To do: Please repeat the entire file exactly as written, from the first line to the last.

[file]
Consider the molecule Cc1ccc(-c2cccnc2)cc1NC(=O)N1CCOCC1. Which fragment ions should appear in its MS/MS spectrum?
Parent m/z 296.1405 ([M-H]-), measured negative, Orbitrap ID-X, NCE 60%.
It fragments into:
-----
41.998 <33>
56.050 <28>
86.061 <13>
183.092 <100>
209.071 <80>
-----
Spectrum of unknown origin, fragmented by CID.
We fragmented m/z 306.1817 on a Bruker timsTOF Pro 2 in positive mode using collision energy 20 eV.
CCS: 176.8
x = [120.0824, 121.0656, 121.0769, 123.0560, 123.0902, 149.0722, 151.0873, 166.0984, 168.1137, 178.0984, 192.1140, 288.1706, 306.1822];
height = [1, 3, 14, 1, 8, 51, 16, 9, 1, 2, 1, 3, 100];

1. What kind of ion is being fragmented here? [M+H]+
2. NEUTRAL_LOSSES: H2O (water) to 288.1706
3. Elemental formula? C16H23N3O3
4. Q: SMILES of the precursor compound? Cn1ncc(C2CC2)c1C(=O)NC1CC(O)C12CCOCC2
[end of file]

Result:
Consider the molecule Cc1ccc(-c2cccnc2)cc1NC(=O)N1CCOCC1. Which fragment ions should appear in its MS/MS spectrum?
Parent m/z 296.1405 ([M-H]-), measured negative, Orbitrap ID-X, NCE 60%.
It fragments into:
-----
41.998 <33>
56.050 <28>
86.061 <13>
183.092 <100>
209.071 <80>
-----
Spectrum of unknown origin, fragmented by CID.
We fragmented m/z 306.1817 on a Bruker timsTOF Pro 2 in positive mode using collision energy 20 eV.
CCS: 176.8
x = [120.0824, 121.0656, 121.0769, 123.0560, 123.0902, 149.0722, 151.0873, 166.0984, 168.1137, 178.0984, 192.1140, 288.1706, 306.1822];
height = [1, 3, 14, 1, 8, 51, 16, 9, 1, 2, 1, 3, 100];

1. What kind of ion is being fragmented here? [M+H]+
2. NEUTRAL_LOSSES: H2O (water) to 288.1706
3. Elemental formula? C16H23N3O3
4. Q: SMILES of the precursor compound? Cn1ncc(C2CC2)c1C(=O)NC1CC(O)C12CCOCC2